The more common issue in pregnancy is hypothyroidism, or low levels of the thyroid hormones T3 and T4 and as a result high levels of TSH. Because we know that moms and their babies need higher levels of the hormone to support the pregnancy we are much more cautious about TSH levels in pregnancy, and treat sooner than if you were not pregnant.
The main types of hypothyroidism are
Women with hypothyroidism in pregnancy are at a higher risk of complications of pregnancy such as high blood pressure in pregnancy, placental abruption and pregnancy loss. Now let's keep this in perspective, these are not huge risks, but if we can decrease those risks why wouldn’t we? We also know that fetal brain development depends on appropriate levels of thyroid hormones, and we also want to ensure we are giving our baby the best start to life!
Here in Victoria we screen all pregnant women early in pregnancy to see what they TSH (thyroid-stimulating hormone) levels are. If with this screening we diagnose them with hypothyroidism, we discuss replacing their low thyroid hormones with levothyroxine which is a synthetic T4 to normalize their hormone levels.
If you are planning on becoming pregnant or newly pregnant, make sure to check our free preparing for pregnancy guide found at www.shefoundhealth.ca/preparingforpregnancy to get yours.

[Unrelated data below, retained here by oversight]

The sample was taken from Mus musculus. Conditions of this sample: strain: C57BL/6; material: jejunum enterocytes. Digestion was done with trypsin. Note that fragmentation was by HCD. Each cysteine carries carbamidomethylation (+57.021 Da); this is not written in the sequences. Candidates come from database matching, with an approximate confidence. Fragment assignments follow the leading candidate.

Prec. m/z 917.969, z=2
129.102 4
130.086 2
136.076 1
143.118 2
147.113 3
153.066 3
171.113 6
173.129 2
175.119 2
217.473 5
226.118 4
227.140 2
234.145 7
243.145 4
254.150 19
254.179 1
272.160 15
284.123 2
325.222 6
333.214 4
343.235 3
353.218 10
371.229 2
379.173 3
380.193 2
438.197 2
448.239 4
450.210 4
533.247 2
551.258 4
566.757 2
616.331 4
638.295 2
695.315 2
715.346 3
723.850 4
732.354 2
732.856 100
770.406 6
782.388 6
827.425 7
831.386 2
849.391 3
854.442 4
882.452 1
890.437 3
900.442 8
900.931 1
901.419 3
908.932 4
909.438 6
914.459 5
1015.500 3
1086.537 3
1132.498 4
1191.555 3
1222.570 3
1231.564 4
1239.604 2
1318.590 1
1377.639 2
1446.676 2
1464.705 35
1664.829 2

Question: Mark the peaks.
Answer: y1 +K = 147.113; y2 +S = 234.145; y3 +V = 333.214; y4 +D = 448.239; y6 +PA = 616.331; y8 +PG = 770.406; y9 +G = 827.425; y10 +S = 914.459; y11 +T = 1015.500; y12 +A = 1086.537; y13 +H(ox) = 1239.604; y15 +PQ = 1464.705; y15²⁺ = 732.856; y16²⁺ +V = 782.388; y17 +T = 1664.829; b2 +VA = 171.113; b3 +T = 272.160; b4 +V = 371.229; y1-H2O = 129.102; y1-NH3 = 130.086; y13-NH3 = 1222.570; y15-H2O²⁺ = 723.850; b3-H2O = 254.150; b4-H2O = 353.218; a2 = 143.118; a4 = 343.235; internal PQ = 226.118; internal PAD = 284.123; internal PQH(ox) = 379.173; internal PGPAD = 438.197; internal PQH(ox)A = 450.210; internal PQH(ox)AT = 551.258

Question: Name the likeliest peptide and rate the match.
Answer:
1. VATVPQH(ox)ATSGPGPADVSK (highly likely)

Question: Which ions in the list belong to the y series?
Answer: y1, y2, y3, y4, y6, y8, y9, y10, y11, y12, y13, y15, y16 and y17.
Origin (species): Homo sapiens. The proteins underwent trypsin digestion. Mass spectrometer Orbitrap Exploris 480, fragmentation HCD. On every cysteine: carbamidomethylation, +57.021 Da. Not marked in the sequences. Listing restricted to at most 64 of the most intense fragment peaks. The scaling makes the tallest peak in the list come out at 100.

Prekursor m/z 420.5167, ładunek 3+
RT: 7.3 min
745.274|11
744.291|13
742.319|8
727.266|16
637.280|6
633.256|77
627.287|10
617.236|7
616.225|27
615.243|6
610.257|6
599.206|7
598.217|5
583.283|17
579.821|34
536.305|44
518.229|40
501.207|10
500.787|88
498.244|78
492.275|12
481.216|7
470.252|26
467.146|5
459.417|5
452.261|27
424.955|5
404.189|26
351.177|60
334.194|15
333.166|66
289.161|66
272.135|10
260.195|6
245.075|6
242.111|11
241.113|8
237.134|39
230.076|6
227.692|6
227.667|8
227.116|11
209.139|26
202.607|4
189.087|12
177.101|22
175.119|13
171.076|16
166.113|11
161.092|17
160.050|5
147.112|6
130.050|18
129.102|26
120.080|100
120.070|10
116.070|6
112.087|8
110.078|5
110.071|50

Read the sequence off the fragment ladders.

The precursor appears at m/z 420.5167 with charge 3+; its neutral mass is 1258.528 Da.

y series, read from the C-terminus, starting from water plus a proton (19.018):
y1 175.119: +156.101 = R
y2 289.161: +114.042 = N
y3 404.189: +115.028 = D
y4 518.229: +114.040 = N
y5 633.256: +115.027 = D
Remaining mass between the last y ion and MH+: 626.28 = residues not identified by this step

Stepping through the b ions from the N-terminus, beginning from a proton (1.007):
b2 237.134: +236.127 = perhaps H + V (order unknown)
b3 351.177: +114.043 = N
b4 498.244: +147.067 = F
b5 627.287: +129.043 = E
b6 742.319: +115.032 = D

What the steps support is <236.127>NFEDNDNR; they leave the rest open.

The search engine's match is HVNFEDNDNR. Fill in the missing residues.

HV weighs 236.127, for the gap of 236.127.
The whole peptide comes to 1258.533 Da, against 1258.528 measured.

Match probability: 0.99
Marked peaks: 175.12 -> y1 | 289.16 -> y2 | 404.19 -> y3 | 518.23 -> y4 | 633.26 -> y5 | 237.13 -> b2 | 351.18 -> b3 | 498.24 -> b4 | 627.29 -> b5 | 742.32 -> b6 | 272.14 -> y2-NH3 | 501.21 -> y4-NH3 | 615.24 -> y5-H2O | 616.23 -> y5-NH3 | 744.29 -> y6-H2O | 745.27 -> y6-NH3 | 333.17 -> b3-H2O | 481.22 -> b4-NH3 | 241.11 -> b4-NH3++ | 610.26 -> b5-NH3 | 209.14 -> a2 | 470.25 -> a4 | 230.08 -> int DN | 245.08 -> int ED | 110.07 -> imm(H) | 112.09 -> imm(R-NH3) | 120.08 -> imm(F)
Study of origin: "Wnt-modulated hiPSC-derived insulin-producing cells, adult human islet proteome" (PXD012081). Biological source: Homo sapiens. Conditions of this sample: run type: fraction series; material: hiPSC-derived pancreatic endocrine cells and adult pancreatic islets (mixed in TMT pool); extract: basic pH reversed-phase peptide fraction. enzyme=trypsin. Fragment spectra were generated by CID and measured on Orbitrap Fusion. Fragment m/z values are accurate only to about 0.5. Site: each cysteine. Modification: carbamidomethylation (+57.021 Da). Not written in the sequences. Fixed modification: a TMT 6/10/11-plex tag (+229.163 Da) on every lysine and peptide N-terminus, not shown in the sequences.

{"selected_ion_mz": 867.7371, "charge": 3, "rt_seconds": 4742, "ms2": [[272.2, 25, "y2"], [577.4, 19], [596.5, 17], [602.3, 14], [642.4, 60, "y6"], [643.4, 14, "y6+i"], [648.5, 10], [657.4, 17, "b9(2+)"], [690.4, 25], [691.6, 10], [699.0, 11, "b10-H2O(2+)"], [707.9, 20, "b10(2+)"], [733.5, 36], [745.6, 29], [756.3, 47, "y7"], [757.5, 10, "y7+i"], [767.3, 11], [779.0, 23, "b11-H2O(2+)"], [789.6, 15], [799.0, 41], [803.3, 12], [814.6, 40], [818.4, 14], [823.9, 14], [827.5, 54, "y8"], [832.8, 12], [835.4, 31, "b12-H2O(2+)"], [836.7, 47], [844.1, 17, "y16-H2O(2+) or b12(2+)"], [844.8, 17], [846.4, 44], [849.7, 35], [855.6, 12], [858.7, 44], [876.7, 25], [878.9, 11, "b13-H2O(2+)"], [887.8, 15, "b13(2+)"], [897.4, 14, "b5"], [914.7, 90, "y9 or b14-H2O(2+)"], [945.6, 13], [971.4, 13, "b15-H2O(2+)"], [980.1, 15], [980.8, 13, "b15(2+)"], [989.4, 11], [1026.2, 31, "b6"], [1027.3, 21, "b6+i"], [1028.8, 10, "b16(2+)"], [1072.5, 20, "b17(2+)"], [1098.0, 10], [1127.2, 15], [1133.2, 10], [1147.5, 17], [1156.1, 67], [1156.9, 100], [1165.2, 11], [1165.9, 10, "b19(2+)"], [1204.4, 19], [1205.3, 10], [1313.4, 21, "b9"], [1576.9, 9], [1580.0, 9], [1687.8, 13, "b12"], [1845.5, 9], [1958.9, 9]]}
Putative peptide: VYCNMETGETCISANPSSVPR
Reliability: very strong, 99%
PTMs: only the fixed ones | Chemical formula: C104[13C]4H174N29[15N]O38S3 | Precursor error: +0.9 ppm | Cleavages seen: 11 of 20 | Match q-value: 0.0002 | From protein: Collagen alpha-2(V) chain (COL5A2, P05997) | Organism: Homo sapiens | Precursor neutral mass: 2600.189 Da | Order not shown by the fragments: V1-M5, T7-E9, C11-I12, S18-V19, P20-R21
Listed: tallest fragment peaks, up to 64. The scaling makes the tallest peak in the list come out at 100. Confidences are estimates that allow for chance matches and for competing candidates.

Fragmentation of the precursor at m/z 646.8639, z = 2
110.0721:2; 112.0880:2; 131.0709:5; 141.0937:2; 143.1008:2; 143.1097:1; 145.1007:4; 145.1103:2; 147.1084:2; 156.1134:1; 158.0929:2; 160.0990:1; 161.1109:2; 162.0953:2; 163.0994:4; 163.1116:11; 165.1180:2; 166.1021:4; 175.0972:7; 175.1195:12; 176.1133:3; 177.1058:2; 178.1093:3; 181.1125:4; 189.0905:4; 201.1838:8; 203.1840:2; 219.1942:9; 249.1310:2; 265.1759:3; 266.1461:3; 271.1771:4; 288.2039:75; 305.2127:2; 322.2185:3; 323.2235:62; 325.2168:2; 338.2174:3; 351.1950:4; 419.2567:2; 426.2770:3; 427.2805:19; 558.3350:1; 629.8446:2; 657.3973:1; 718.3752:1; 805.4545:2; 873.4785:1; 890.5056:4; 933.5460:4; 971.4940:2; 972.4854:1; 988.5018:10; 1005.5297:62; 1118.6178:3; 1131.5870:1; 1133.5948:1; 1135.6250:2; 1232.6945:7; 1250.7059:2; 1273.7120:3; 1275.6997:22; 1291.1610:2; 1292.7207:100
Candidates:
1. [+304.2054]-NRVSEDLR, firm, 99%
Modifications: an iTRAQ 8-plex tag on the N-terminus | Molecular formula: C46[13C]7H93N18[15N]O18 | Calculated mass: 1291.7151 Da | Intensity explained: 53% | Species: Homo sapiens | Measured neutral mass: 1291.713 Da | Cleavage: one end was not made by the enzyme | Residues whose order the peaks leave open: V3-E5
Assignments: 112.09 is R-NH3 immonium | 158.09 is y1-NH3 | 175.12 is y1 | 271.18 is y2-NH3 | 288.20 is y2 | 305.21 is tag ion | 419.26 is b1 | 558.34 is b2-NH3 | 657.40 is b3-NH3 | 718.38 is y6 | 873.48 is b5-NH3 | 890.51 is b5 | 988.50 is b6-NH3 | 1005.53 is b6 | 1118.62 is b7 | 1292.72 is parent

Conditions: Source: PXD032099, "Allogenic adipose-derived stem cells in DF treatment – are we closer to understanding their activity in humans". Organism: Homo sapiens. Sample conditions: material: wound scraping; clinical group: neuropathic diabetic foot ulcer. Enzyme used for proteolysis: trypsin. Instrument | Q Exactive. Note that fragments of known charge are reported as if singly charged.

Now some people may ask what about desiccated thyroid? Well we know that it comes from pigs and is a hormone that is dried into a powdered form that is then bound together by chemicals. It also is not consistent from batch to batch, so challenging to properly maintain consistent dosing. Animals also have different ratios of T4 and T3 so it is not consistent with human physiology. If we simply supplement with T4 the body is able to convert it in a way that is physiologically consistent with our natural T4/T3 levels.
We also know that most of the T3 or active thyroid hormone in our brains comes from T4 which is converted in the brain…ie the t4 crosses from the blood into the brain and is then converted to the active hormone. The ability of T3 to cross over from the blood to the brain is very low and needs extremely high doses. As a result if you are not supplementing with adequate doses of T4 your baby will not get the active hormone in his or her brain and it will affect their brain development.
If we diagnose hypothyroidism we then follow the hormone levels closely to keep them within a normal level throughout the pregnancy. We check the hormone levels every 4-6 weeks until normalized and then once a trimester after that.
For women who are already taking levothyroxine prior to pregnancy, we will often increase their dose with a positive pregnancy test, or if you needed it in your last pregnancy, but not in between pregnancies, then we will start it with a positive pregnancy test as we know those needs increase around 5-6 weeks.
If you were hypothyroid prior to pregnancy we will transition you back to your pre-pregnancy dose of levothyroxine. If you were not hypothyroid prior to pregnancy, we will over 6-12 weeks wean you off of your dose and monitor your thyroid levels. There is a risk of becoming hypothyroid ongoing and so it is a good idea to monitor your thyroid levels semi-regularly (maybe once a year or if you have symptoms) if you had thyroid issues during your pregnancy.